Writing Critique Groups – Join One

checklistWriting critique groups are a great way to get feedback on your works in progress. It used to be that in order to participate, authors would gather once a month or so at a member’s house and take turns reading their latest works. Nowadays there are several kinds of critique groups: online, formal, informal, local. Some are homogeneous, comprised of members who write in the same genre. Others, like mine, are eclectic with members writing different things: memoir, poetry, fiction, non-fiction. Some groups have specific focuses, such as checking grammar and spelling only. Some look for flow and pacing only. Some have only beginning writers, others professional or semi-professional writers. No one size fits all. Even how often they meet, whether they send written critiques on ahead, whether they expect a written excerpt before meetings so they can have their comments ready, or whether they read their submissions at the meetings. The number of members can vary as much as the approach.

Today I would like to concentrate on the group I belong to here in my home city. We six members meet once monthly at our local library. Usually one member may be absent so we average five around the table. Two write contemporary fiction, one fantasy, one a memoir with a medical angle, one mystery thrillers. The last is a poet. One is trad published. One is self-published and the others are either just beginning to write or almost ready to publish. So you see it’s quite an eclectic group. In spite of that, it works.
About a week before each meeting we submit a piece of writing and we read each others’ works ahead of time. We write comments and suggestions on the members’ copies so they can take the feedback home with them after the meeting. At the meeting we take turns in the hot seat as each member gives two or three of their most important comments on the submission. The member being critiqued may ask for clarification but, due to time constraints, the points further may not be discussed further. I have some trouble with this last rule because I usually want more detail but hey, I have to share the time.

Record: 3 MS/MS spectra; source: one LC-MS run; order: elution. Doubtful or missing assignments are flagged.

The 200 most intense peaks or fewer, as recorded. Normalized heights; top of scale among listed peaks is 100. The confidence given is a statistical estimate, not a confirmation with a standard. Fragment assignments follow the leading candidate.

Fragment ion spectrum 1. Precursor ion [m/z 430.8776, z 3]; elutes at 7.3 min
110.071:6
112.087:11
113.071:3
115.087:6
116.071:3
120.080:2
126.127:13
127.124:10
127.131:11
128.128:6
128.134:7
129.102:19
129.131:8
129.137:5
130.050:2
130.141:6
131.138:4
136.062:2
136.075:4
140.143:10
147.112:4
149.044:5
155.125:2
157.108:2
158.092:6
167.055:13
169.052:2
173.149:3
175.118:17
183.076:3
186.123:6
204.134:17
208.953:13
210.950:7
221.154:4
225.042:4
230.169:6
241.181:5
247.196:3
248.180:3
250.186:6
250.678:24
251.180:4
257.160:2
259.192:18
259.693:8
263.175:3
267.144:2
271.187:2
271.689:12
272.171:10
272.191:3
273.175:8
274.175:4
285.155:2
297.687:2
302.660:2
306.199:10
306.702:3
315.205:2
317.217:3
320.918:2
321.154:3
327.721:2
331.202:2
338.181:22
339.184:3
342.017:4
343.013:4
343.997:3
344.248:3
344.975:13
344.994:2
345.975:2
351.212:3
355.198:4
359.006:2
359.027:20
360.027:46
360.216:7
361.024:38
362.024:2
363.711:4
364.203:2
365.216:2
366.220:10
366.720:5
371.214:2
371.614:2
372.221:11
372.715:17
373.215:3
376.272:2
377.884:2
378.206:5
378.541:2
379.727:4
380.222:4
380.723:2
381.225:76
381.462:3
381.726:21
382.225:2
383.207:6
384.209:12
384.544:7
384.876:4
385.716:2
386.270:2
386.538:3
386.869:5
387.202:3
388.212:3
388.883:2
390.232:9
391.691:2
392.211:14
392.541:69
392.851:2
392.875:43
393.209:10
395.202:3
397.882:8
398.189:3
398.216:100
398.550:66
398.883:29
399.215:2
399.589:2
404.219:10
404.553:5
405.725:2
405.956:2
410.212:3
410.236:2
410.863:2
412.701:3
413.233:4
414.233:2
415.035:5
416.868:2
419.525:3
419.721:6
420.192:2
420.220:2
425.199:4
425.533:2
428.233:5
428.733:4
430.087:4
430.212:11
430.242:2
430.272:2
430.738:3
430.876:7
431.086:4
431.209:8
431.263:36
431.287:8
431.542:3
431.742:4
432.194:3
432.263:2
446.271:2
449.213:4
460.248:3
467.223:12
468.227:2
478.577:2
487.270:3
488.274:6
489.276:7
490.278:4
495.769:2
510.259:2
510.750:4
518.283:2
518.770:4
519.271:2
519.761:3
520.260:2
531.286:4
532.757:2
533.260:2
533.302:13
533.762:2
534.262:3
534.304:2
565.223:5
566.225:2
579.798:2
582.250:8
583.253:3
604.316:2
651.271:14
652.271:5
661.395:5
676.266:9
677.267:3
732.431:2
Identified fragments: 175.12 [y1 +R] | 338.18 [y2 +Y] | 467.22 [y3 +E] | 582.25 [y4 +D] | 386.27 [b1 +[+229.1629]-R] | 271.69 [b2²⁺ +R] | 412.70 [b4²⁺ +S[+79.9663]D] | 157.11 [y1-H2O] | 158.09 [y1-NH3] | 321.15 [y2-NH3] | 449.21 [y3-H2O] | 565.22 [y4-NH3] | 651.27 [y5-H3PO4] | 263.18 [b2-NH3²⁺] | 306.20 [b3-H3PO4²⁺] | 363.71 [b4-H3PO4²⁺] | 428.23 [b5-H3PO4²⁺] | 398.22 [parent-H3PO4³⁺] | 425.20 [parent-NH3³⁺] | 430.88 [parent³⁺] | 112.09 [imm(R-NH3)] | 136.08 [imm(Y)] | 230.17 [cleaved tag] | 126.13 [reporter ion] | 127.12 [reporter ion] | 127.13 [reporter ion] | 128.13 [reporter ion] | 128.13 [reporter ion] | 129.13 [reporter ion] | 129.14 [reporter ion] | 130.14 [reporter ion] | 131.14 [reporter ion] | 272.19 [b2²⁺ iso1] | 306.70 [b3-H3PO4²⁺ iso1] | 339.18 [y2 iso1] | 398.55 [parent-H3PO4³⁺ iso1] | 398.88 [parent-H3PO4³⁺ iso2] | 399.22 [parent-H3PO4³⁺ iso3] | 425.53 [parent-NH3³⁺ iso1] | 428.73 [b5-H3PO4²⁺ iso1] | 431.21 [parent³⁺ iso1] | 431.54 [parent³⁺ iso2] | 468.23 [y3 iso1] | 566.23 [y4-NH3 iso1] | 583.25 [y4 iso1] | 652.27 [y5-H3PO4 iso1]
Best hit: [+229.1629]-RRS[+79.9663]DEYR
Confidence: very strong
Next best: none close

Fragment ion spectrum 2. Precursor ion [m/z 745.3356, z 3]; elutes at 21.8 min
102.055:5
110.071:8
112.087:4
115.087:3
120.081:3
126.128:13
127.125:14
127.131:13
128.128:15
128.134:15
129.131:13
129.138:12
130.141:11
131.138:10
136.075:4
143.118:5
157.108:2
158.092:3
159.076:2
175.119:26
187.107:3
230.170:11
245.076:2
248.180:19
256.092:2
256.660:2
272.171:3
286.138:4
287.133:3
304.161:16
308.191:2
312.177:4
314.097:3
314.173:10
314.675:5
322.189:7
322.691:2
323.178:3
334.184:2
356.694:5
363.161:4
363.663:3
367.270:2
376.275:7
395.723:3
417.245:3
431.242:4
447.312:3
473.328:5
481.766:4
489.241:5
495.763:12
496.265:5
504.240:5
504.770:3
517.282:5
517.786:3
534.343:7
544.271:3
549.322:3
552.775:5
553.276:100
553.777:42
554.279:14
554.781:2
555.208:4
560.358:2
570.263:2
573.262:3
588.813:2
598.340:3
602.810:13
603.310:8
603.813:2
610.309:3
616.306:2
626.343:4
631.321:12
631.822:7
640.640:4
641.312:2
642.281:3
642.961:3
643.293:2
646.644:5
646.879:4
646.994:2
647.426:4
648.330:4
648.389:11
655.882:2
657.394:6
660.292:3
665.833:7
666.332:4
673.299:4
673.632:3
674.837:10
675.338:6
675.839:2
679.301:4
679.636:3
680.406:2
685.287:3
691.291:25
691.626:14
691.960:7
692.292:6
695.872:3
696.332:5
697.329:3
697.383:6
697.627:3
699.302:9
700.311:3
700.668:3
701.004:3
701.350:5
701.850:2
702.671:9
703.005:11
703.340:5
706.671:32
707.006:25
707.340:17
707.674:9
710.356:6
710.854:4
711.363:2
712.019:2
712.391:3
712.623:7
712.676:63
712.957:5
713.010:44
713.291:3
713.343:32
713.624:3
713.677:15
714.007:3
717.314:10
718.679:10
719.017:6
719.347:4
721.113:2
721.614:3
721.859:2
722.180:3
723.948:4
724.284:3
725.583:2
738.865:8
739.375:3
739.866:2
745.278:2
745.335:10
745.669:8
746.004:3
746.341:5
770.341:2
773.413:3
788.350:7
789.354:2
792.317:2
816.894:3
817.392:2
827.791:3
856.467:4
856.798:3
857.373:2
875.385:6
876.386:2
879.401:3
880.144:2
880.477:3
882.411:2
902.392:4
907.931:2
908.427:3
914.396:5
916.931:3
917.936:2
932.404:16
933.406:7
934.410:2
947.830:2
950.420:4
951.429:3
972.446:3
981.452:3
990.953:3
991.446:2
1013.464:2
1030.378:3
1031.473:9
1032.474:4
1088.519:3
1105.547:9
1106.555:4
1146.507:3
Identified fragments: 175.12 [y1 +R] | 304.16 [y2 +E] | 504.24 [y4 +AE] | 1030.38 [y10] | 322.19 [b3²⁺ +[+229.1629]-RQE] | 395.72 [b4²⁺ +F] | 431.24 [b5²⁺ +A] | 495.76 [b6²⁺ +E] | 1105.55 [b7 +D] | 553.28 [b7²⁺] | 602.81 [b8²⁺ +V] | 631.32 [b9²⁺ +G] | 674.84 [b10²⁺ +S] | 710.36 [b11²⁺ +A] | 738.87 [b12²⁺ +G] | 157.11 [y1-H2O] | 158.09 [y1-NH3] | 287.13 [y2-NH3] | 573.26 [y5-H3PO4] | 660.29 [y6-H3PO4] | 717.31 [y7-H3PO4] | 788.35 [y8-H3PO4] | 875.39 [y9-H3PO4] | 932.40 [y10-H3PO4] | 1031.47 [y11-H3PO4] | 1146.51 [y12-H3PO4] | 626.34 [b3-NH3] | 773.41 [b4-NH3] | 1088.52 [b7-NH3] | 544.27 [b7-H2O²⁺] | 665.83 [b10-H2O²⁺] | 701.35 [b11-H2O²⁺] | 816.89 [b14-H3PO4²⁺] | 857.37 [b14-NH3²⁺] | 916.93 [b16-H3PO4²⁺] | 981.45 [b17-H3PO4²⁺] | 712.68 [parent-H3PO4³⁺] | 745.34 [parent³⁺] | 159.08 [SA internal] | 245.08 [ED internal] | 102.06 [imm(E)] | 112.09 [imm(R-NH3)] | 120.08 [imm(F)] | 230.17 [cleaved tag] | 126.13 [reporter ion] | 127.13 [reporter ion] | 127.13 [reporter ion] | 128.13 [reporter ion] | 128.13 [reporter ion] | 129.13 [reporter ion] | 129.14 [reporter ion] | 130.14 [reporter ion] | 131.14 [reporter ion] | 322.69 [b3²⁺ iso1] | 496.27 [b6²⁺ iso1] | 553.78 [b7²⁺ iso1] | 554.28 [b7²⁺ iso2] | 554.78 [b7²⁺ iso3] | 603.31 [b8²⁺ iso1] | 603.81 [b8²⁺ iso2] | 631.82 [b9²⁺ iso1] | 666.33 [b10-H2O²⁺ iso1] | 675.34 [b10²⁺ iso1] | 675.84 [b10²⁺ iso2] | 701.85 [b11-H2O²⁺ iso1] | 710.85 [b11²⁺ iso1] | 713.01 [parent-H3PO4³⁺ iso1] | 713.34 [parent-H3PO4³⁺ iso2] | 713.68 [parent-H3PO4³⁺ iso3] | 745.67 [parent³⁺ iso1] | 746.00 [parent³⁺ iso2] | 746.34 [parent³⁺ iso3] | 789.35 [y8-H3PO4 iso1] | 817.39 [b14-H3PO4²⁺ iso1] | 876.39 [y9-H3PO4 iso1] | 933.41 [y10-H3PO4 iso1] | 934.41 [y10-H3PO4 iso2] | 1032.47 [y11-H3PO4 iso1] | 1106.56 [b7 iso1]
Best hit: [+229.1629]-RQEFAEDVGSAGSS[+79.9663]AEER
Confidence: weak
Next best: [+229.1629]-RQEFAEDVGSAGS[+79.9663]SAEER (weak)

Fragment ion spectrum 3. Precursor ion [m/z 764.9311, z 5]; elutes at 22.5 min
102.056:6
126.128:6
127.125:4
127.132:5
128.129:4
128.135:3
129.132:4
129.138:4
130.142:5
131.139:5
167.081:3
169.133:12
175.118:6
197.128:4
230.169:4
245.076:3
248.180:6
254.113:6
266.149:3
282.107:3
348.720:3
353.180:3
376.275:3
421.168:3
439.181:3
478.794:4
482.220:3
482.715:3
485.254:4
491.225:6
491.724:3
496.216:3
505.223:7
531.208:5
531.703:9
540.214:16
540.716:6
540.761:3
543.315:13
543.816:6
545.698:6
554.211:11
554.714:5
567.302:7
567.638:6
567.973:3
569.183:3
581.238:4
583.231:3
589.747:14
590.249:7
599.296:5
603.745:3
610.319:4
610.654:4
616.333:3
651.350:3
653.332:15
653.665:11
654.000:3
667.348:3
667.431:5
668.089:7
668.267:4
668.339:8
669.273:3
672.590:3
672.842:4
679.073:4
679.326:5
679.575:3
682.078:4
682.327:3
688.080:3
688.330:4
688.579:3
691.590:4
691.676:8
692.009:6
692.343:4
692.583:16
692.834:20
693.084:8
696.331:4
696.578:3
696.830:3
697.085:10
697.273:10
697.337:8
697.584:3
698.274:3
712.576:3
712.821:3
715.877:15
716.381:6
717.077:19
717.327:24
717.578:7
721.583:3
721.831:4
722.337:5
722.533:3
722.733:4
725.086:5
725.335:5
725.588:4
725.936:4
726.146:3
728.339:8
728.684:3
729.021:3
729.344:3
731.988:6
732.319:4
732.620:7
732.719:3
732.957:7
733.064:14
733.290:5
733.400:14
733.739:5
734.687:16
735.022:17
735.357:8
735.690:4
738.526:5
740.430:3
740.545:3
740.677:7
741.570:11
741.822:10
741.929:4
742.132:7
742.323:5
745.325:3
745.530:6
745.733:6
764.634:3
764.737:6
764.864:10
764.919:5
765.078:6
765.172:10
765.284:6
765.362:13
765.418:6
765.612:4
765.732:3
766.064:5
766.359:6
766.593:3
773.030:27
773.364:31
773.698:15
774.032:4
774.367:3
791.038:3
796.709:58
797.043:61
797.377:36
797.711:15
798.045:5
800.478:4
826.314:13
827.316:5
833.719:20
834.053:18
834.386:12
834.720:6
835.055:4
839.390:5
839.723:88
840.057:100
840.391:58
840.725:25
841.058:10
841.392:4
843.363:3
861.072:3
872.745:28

So what makes my group so effective? I think the greatest benefit comes from our common purpose. We all want what we offer to be of benefit to the others. We are a true support group. We want all of us to be better writers. There is no competition, no sense that one is an expert and the one just beginning has less to offer, even though we are at very different places in our writing journey. We don’t socialize outside of the group but we all like each other. We don’t have a leader; we come together as equals.

The other benefit is that we are honest. What we feed back may not always be what we want to hear. Sometimes it’s down-right tough. But, because we trust that what is said is given in the spirit of support and collaboration, it is not hurtful – even when it hurts.

I have heard of groups where one member is a bully, so critical that others are wounded to the point of leaving, even giving up writing altogether. This helps no one. Other groups may have one member who becomes the leader, by virtue of their published status, their education, or any number of qualifications that makes them appear “expert”. Again, the result can be an imbalance that, in my opinion, leads to either over-dependence on the “expert” or feelings of inadequacy in some of the other members. This benefits no one.
I am not a fan of online groups. They may work for some but, for me, their impersonal nature makes it hard to establish the positive rapport and trust necessary for the free flow of feedback.

Critique groups are not for everyone but I recommend you try one for a while to see if it can benefit you as a writer. Writing is such a solitary and often isolating experience. A good critique group can alleviate some of that.